Yet perhaps the most significant way in which the title of this collection resonates is in the author himself. There is an elegance and tenderness to this work that is reminiscent of an earlier era, of Joan Aiken and Ambrose Bierce, of Beaumont and Matheson and Rod Serling.

At his best, Hill calls upon the reader to complete a scene, to provide the emotional response necessary for the story to truly be successful. And he elicits that response masterfully. These are collaborative stories that seem to exist only as the reader discovers them. They require your complicity to accomplish their ends. In the tale that leads off this volume, Best New Horror, it is impossible not to recognize a certain familiarity and to realize where the tale is leading, but rather than a failing, this is its greatest achievement. Without the reader’s feeling of almost jaded expectation, the story cannot succeed.

He draws you into the intimacy of 20th Century Ghost and the desperation of The Black Phone so that you are a part of the tale, sharing the experience with the central characters.

Far too many writers seem to think there’s no place in horror for genuine sentiment, substituting stock emotional response that has no more resonance than stage directions in a script. Not so in the work of Joe Hill. Oddly enough, one of the best examples of this is Bobby Conroy Comes Back from the Dead, which is not a horror story at all, though it takes place on the set during the making of George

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What people think about 20th Century Ghost

84 ratings / 73 Reviews
What did you think?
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Reader reviews

  • (4/5)
    This is a book of short stories, some horror, some fantasy, some a combination. Some of the stories include: a young Van Helsing, a movie theatre ghost, a boy who wakes up one morning having turned into a bug, two brothers ? the younger a savant who builds cardboard box mazes, an inflatable boy, a very reclusive horror writer, a basement with an old nonworking phone that rings, an odd museum, a boy who can actually fly while wearing his cape, and more.I really enjoyed most of these stories. Collections of short stories often end up ok for me, with a mix of liking some stories and not liking others. I don?t think there were any I disliked in this collection, and most I really liked. Many of the stories don?t quite ?end?? with more of a leave-it-up-to-your-imagination kind of thing, which can be extra-creepy with horror stories! I have had ?The ants go marching one-by-one...? going through my head since I finished the book (it played a role in one of the last stories).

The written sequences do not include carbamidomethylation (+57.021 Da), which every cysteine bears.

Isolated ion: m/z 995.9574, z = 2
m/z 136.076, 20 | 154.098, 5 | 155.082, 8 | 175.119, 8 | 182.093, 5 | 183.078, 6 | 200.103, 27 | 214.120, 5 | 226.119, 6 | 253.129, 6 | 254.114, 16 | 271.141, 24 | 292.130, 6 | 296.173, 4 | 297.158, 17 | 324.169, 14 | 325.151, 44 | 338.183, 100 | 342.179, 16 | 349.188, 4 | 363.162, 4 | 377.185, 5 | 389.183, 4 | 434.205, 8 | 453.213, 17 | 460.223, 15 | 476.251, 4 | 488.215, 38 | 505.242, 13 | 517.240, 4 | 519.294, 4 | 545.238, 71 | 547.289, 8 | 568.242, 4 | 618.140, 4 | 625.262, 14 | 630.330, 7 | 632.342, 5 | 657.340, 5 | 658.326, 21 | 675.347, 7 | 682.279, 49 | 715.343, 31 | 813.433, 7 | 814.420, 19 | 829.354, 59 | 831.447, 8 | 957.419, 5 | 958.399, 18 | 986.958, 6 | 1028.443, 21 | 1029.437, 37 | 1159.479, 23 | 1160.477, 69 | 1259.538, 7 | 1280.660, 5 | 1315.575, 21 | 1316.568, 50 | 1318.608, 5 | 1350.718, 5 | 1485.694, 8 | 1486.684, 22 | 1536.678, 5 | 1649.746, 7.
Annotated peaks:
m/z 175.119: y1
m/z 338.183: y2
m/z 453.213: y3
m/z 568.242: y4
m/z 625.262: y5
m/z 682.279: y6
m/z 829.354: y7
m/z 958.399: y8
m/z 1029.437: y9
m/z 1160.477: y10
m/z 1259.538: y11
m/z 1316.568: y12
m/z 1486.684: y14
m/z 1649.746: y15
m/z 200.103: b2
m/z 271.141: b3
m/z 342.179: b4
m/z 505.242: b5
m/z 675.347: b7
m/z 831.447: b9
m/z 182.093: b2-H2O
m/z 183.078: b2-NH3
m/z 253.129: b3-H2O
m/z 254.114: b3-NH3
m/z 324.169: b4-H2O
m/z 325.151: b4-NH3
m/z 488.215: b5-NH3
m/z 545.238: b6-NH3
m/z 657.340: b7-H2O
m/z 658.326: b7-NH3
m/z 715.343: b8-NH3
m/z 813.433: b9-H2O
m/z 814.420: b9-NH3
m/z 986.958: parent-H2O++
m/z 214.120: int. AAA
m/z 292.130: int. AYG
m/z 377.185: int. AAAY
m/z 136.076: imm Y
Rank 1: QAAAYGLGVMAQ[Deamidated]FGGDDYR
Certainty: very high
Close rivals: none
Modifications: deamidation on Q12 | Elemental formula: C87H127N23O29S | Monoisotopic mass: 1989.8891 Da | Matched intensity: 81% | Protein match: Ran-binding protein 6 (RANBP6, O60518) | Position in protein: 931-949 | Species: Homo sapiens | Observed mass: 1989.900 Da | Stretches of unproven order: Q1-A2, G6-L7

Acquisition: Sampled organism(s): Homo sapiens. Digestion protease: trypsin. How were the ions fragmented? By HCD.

• (5/5)
    Hill's collection of short stories if a phenomenal and varied collection. With a combination of eeriness, supernatural turns, and characters or plots which are simply dark (and all too believable), the collection moves from moment to moment like a beautifully twisted roller coaster. Hill's writing brings each of them to life in turn, and it's difficult to put down the collection at any point. Unlike so many collections where themes and characters seem to be repeated in different settings or times, Hill's work is so varied that each story seems to present its own universe, and Hill's talent is undeniable in each one.Absolutely recommended.
  • (5/5)
    I enjoyed 20th Century Ghost. I liked all the creepy, quirky, scary short stories. The stories are full of suspense with a high creep factor. All the characters were rich and believable. Great creepy book!
  • (1/5)
    Sorry to say that this is NOT one of Joe's better novels. Just could not grasp the stories...
  • (4/5)
    This was really great. Some imaginative supernatural stories and some really good slice of life stories.
  • (4/5)
    Best New Horror - Okay. I would have liked to see the story expanded and continued.
    20th Century Ghost - Really good. A nice, but still creepy, "love" story for horror buffs.
    Pop Art - The best short story that I have ever read. Can't go into too many details without giving away spoilers.
    You Will Hear the Locust Sing - Nice story with a 1950s "giant monster" movie feel.
    Abraham's Boys - Nice "continuing" tale of Van Helsing from Dracula. Good ending.
    Better Than Home - Eh, sucked.
    The Black Phone - Another fine, scary story. I feel like Joe Hill, at this point, already does short stories better than his dad.
    In the Rundown - Okay at best.
    The Cape - My third fav after Pop Art. Gave me the chills.
    Last Breath - Very chilling. I would love to see this made into a tv show of some sort.
    Dead-Wood - Could have saved some trees and done without this one.
    The Widow's Breakfast - The daughter's were creepy. Would have liked just a story about them.
    Bobby Conroy Comes Back from the Dead - Eh. One of my least favorite. Seems to just remind the reader that Joe Hill grew up being Stephen King's son.
    My Father's Mask - WOW. If I hadn't already read Pop Art, then this would be my fav short story. Simply amazing.
    Voluntary Committal - Nice build up of dread as the story went along, but I felt it was a little dragged out.